Erin Newburn, MS, PhD
Senior Manager, Field Applications Scientist

Can gene and variant expression from RNASeq be done well using FFPE specimens?

As immunotherapy translational research studies using RNA data provide new clues to patient response, identifying the upfront technical factors affecting success is vital.

For most oncological studies, the sample format available is formalin-fixed paraffin-embedded (FFPE) samples.  While formalin can greatly preserve precious tissue (potentially for decades!), it has historically been challenging for DNA, but especially RNA studies (Hedegaard et al 2014).  These perils are well known as the chemical modification and crosslinking process can damage the integrity of nucleic acids.  Additionally, methods such as poly-A selection and ribodepletion for mRNA enrichment, suffer limitations including the inability to work with degraded material or inconsistent removal of ribosomal RNA.

A robust, reliable method for analyzing gene expression in FFPE

Developed by the scientists at Personalis, the ACE Cancer Transcriptome™ assay uses targeted capture methodology in order to overcome the limitations mentioned above.  In this approach, multiple probes target each transcript so that the assay captures transcripts even when the poly-A tail is lost due to RNA degradation, making it amenable to working with challenging starting materials, like FFPE.

Examining sequencing QC metrics such as 1) the percentage of ribosomal RNA free reads and 2) the percentage of reads that map to the exonic region can show initial clues when assessing RNA data quality from FFPE. To further understand the quality of gene expression profiles from FFPE tissue, the team acquired paired FFPE and matched adjacent Fresh Frozen (FF) tumor biopsy samples.  These tissues were from colon, lung and rectal cancer patients.  The availability of matched adjacent FF tissue provided a comparator for “good” gene expression results.  We performed our ACE Cancer Transcriptome assay on the tumor samples and compared gene expression values (Log2 Transcripts Per Million (TPM)) among matched pairs.  High correlation (R2 values 0.88–0.95) was found between FF and FFPE Log2 normalized gene expression values (TPM) across all tissue pairs.  These results illustrate that an optimized transcriptome approach can provide results from FFPE concordant with and “on par” of those obtained from FF specimen.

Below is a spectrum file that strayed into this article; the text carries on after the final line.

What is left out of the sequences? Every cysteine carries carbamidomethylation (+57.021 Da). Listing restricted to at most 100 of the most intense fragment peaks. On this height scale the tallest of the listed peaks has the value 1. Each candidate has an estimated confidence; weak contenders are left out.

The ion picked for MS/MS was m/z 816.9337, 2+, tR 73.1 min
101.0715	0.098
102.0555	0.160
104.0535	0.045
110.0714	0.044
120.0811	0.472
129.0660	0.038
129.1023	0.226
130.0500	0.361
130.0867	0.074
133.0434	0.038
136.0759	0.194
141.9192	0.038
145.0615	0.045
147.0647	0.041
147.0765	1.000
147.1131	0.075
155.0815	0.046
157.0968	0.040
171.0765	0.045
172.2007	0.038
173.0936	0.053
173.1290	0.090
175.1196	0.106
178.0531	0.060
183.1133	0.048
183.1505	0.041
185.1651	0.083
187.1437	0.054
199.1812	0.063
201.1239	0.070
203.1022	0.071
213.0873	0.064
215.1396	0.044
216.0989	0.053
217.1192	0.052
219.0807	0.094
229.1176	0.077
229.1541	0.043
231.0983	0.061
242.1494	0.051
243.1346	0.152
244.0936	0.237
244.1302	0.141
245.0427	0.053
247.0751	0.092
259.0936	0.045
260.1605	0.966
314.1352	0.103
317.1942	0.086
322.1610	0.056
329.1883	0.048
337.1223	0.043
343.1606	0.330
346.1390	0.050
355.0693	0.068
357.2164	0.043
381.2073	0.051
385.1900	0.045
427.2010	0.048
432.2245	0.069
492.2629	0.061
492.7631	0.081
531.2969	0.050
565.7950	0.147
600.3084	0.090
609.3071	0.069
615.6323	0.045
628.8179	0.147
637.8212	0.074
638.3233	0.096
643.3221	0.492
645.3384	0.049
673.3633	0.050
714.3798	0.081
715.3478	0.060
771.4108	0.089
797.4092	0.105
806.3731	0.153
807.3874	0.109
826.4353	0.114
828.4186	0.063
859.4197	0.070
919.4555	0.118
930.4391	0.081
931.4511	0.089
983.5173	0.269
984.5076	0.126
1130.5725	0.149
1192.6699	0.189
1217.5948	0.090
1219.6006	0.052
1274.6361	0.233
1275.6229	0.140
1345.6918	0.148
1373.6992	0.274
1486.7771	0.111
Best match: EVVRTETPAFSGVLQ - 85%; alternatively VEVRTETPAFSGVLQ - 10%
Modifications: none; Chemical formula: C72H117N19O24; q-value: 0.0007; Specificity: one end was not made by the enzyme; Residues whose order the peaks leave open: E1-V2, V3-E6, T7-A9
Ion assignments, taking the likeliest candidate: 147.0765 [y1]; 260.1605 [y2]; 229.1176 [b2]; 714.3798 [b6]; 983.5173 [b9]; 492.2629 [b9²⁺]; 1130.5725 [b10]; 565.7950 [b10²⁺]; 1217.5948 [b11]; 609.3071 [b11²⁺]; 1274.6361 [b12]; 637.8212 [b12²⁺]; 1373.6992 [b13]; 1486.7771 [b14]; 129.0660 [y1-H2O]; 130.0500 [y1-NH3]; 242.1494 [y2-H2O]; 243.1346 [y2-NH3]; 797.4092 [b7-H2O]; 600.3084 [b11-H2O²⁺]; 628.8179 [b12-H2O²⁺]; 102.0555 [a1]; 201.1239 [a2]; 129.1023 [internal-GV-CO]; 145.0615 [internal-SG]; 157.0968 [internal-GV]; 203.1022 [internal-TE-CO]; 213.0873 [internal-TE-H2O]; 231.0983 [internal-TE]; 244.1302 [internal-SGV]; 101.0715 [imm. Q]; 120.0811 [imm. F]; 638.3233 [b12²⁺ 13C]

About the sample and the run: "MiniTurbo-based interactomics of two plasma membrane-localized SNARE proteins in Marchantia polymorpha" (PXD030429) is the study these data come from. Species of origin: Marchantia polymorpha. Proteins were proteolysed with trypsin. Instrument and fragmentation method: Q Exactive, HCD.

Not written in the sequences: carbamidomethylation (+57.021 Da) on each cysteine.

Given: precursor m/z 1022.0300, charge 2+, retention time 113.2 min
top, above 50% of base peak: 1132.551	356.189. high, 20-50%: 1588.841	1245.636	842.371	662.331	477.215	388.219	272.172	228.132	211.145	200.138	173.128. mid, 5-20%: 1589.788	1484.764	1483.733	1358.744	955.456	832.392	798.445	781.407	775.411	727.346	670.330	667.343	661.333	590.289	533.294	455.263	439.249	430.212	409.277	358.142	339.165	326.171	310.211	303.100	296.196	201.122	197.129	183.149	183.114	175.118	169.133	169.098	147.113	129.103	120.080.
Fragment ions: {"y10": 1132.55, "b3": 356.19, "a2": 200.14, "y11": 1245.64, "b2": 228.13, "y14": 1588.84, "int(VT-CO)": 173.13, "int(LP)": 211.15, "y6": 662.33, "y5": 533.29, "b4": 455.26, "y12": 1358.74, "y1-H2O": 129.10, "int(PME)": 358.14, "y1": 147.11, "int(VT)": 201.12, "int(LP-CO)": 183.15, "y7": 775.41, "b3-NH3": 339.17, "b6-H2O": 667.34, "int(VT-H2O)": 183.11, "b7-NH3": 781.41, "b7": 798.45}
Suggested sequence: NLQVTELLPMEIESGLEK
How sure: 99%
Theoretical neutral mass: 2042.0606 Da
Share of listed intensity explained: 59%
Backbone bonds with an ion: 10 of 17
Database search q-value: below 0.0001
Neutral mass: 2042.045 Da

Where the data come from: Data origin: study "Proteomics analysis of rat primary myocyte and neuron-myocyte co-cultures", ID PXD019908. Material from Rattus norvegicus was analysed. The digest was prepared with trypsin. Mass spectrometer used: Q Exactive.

Do’s and Don’ts for FFPE Fixation

 Storing and collecting cancer samples as FFPE specimens can significantly increase the breadth of materials for retrospective molecular characterization.  As mentioned above, assessing the quality of both gene and variant level expression data from FFPE specimens is necessary for determining the accuracy of the downstream analytics.   While in the planning stages for fixing specimens, next generation sequencing laboratories can provide best practice guidelines in preserving specimens that are designated for future use in genomic and transcriptomic studies.

Fixation behaviors that can alter DNA and RNA quality include:

  • Duration of fixation. Fixing samples for >24 hours can be detrimental
  • Fixation Temperature. Fixation should occur at room temperature, as elevated temperatures are not recommended
  • Fresh reagents. Beware of expiration dates and prepare fresh buffer at the start of a study.
  • Proper storage of tissue. Samples should be fixed immediately, or snap frozen until fixed.

In general, at Personalis we recommend freshly prepared 10% formalin in PBS solution and fixing overnight at room temperature.  This procedure can optimize successful isolation of both high quality DNA and RNA from these precious patient samples.

Having accurate transcriptomic data will accelerate molecular characterization efforts in critical areas of cancer research.  For immuno-oncology, these data will specifically fuel a greater understanding of tumor progression, the immune response, and treatment resistance in therapeutic development of checkpoint blockade.  The recent advances in sample extraction and NGS library preparation for RNA are already helping to facilitate the discovery of transcriptomic signatures to guide efficacious immunotherapy treatment, limit patient exposure to adverse events, and understand the fundamentals of resistance.  Thus, comprehensive tumor profiling through RNASeq data will allow for far-reaching applications for immuno-oncology.